As a region with its restaurants and world famous surf beaches, Margaret River (MR) needs little introduction to most, but it was the sight of many kilometres of undulating paddocks lined with beautifully tended grape vines was a lovely welcome to us after 4 months of orange & ochre desert vistas of the north. With so much to do in MR, we finally managed to fit in a couple of restaurants, breweries and wine-tasting visits – Leeuwin Estate was a highlight, closely followed by Howard Park / Madfish.
We were impressed with the chardonnays from the region across many of the wineries and enjoyed tasting our way through the Leuwin Art series at the Leeuwin Estate. LE is one of those flash boutique wineries that produce 95+ point wines year after year and are blessed with great regional terroirs. LE is also the regional estate that puts on concerts in their vineyard and the Three Tenors have played there, as has Elton John, and many others at that sort of level. Next month it will be Chris Isaak but we will not be in the area, much to the disappointment of Lochie and Aidan. And of course one must buy some wines at a Cellar door for this is the main purpose of going, but the irony here is that you always end up paying more for a wine at the vineyard than from your local bottle-o.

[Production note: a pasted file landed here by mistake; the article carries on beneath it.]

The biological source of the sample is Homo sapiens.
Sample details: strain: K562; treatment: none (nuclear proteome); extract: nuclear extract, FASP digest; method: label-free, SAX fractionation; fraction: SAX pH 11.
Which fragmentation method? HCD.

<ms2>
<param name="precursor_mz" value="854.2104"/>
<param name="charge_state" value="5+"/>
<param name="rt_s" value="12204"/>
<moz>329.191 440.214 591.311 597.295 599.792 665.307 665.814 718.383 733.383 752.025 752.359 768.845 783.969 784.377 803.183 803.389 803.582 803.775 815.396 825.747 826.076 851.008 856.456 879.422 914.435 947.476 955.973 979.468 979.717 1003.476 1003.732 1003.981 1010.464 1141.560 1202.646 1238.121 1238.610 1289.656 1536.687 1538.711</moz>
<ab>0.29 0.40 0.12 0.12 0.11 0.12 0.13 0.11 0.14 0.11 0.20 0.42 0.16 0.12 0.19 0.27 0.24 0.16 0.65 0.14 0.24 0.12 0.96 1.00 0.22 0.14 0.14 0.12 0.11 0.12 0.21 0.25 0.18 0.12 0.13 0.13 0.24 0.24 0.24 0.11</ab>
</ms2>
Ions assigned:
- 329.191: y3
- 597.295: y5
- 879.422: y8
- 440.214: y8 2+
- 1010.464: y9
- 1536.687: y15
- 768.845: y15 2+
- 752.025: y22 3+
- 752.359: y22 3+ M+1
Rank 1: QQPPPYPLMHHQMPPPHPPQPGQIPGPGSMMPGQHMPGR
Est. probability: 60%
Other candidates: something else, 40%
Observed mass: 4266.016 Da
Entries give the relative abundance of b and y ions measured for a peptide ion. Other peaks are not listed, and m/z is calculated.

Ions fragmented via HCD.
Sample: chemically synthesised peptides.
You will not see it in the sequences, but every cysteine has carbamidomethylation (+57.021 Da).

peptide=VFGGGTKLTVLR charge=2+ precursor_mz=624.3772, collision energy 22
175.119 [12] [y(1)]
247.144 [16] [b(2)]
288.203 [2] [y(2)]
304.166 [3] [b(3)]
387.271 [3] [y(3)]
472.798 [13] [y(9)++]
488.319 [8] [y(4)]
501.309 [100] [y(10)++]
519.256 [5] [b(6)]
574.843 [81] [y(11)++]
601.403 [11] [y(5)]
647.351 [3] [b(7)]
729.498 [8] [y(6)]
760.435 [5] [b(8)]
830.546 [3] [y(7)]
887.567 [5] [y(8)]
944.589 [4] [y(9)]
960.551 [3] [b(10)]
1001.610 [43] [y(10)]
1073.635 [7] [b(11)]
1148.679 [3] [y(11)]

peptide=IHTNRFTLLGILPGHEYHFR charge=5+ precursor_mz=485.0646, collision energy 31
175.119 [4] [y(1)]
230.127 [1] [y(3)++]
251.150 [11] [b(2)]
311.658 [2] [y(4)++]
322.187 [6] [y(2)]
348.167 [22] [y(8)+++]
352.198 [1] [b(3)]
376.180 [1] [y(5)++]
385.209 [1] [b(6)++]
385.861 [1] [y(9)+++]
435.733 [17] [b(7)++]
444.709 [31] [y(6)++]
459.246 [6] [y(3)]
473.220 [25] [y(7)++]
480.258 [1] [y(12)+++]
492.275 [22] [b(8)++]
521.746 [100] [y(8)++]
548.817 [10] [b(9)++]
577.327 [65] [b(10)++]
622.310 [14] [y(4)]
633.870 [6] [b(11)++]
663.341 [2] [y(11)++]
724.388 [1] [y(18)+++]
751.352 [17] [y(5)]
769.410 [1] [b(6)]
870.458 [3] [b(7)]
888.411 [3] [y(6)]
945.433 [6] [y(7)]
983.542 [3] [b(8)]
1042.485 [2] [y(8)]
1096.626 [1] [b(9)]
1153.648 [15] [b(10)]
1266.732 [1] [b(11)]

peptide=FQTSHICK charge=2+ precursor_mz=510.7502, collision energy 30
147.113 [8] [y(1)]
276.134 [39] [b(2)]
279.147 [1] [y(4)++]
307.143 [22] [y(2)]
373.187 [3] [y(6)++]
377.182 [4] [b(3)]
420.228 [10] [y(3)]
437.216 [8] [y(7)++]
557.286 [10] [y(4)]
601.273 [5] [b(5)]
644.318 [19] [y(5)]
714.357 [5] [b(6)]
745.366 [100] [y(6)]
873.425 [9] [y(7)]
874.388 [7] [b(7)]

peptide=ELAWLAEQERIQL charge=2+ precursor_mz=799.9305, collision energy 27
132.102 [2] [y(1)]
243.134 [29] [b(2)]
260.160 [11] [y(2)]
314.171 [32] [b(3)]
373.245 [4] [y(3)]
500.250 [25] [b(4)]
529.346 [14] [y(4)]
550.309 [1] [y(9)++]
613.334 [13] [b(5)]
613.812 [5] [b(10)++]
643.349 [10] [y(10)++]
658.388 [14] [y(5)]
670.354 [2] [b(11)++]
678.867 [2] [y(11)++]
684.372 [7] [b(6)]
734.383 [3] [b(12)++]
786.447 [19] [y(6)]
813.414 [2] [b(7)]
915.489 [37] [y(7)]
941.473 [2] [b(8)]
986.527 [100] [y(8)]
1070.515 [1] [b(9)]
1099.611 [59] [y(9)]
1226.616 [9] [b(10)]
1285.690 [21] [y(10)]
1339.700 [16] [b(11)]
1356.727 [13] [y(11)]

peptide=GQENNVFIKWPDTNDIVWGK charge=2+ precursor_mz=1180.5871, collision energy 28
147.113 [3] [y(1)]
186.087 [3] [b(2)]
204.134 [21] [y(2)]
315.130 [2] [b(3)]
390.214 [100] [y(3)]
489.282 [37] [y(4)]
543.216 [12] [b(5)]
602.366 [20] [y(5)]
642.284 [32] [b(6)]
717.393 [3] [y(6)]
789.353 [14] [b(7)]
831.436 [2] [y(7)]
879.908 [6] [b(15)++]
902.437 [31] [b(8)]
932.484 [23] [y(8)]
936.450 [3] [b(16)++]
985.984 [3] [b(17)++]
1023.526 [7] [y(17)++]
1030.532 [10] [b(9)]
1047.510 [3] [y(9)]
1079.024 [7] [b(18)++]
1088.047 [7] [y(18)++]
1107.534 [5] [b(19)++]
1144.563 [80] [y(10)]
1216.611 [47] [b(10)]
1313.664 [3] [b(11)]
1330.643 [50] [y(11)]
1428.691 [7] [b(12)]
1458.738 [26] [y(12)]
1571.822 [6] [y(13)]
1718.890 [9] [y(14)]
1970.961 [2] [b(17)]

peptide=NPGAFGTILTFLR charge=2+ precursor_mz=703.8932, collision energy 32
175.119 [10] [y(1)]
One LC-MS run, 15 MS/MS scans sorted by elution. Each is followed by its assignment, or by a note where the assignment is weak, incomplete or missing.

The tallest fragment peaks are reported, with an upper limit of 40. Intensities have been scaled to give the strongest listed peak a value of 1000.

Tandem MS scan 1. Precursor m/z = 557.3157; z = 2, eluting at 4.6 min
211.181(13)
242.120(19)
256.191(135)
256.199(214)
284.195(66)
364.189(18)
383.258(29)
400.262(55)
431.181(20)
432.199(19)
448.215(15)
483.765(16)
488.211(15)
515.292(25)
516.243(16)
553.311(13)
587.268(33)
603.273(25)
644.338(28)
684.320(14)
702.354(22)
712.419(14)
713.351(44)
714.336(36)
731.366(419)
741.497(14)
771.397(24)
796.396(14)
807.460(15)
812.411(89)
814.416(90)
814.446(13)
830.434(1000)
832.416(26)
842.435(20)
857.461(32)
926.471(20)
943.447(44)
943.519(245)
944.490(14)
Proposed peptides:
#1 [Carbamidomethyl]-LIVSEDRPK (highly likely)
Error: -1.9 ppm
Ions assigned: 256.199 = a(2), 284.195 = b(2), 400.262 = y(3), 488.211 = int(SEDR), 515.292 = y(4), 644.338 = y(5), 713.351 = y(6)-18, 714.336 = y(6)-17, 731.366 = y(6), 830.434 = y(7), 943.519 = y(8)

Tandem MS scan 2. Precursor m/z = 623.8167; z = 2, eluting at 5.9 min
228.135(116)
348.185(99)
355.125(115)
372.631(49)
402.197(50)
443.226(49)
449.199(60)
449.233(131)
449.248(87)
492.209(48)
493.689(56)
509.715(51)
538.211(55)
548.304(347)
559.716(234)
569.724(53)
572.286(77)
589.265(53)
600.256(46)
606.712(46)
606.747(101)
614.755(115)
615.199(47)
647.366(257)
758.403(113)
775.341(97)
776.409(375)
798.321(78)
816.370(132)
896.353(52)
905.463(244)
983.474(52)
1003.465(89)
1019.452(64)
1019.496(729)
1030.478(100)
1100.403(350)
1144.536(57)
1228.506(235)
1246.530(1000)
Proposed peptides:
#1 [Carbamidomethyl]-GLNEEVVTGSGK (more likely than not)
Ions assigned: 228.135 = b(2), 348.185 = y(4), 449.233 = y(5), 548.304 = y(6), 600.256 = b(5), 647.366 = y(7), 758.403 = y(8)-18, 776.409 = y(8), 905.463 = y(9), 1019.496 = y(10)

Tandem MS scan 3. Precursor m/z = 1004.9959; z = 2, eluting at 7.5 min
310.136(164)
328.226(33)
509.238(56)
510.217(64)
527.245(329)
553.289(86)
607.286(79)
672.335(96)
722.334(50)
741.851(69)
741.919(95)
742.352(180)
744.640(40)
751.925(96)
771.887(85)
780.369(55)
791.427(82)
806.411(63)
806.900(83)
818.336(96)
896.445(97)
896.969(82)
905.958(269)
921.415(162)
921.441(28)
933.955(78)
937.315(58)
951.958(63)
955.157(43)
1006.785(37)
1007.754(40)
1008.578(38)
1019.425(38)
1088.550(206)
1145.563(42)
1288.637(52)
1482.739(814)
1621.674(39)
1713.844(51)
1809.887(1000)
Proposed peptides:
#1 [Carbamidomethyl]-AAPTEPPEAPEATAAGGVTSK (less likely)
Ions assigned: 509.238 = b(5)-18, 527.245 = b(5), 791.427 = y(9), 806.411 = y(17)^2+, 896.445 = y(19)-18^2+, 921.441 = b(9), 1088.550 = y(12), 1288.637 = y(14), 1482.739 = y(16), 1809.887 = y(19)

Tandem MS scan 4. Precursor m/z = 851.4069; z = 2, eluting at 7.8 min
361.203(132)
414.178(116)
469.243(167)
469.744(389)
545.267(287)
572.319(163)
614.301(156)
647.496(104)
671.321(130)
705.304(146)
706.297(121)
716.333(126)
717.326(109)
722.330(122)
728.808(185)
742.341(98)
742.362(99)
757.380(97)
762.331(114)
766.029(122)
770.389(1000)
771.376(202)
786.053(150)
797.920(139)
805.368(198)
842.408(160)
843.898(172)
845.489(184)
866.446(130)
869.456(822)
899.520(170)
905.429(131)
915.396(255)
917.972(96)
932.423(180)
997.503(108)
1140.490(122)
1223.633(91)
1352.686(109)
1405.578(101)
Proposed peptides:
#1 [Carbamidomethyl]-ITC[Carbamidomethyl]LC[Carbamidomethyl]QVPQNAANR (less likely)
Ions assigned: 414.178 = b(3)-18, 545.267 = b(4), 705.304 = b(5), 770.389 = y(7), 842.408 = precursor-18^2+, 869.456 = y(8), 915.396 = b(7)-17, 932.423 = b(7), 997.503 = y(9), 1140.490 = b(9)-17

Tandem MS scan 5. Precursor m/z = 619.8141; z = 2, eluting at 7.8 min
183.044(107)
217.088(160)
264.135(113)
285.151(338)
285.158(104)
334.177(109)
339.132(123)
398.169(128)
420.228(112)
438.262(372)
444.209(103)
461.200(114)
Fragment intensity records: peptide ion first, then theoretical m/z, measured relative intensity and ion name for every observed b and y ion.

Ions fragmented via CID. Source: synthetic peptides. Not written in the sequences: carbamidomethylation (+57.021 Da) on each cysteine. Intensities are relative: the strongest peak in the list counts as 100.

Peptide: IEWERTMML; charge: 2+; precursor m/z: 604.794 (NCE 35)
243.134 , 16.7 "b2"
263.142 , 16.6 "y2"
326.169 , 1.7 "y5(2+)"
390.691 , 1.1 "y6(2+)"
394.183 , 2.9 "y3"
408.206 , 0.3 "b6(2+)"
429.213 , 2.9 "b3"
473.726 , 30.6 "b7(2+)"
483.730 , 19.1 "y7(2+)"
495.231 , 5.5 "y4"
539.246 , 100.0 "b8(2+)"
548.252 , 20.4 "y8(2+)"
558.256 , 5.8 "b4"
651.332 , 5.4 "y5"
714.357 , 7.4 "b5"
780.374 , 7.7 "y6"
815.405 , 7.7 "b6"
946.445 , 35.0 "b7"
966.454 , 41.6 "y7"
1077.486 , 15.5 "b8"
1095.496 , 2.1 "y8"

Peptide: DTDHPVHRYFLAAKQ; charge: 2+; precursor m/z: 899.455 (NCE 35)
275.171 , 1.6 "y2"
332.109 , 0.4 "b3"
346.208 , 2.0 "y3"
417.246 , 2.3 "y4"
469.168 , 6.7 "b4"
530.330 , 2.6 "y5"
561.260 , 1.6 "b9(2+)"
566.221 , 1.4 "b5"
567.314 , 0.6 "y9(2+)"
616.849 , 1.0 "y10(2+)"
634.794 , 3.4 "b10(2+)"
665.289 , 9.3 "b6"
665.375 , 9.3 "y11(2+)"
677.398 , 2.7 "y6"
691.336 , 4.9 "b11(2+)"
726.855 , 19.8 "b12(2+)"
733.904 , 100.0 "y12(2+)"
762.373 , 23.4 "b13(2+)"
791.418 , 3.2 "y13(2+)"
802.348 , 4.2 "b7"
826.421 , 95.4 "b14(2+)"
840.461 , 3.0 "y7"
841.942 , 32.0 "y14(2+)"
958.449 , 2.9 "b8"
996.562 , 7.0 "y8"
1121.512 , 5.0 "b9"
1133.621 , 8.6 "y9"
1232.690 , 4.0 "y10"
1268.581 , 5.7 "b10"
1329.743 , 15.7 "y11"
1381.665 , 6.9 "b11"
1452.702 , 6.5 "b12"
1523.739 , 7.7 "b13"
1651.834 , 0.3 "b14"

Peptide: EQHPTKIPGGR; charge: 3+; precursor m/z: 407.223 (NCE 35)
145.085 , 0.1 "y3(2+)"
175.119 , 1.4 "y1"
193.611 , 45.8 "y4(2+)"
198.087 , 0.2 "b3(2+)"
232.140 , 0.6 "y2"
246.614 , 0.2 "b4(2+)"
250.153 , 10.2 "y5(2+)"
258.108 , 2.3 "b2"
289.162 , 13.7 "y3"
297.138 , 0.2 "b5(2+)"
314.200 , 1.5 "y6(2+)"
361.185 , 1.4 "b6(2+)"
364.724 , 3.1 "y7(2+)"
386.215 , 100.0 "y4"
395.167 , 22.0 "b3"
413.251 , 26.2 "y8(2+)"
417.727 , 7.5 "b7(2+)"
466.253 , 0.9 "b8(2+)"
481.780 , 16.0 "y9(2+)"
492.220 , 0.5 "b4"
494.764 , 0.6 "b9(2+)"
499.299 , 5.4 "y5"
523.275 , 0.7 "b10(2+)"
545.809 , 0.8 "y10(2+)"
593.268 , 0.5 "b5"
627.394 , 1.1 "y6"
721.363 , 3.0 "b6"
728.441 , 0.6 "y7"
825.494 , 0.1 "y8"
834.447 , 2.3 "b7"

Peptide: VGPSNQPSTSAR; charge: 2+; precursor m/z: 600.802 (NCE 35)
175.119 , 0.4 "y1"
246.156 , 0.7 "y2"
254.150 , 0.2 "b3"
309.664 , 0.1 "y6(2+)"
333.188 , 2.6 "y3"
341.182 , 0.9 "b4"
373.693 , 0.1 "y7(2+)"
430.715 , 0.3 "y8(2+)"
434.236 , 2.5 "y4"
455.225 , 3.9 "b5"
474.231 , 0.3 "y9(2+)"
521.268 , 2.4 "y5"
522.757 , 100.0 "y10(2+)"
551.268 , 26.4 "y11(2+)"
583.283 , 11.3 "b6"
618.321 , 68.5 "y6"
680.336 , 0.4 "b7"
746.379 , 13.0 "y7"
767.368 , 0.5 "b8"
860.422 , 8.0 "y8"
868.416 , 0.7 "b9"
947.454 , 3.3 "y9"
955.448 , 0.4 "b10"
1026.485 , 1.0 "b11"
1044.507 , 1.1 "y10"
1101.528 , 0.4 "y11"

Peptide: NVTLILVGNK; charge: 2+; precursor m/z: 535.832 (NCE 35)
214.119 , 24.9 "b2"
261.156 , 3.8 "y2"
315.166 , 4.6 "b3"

The town of Margaret River itself was a busy little hub of holiday makers and we did some browsing (semi-reading actually) in a great bookshop, as well as some satisfying clothes shopping for yours truly. We certainly felt like we were ‘in the holiday mode’, along with the thousands of others that descended on the area from Perth.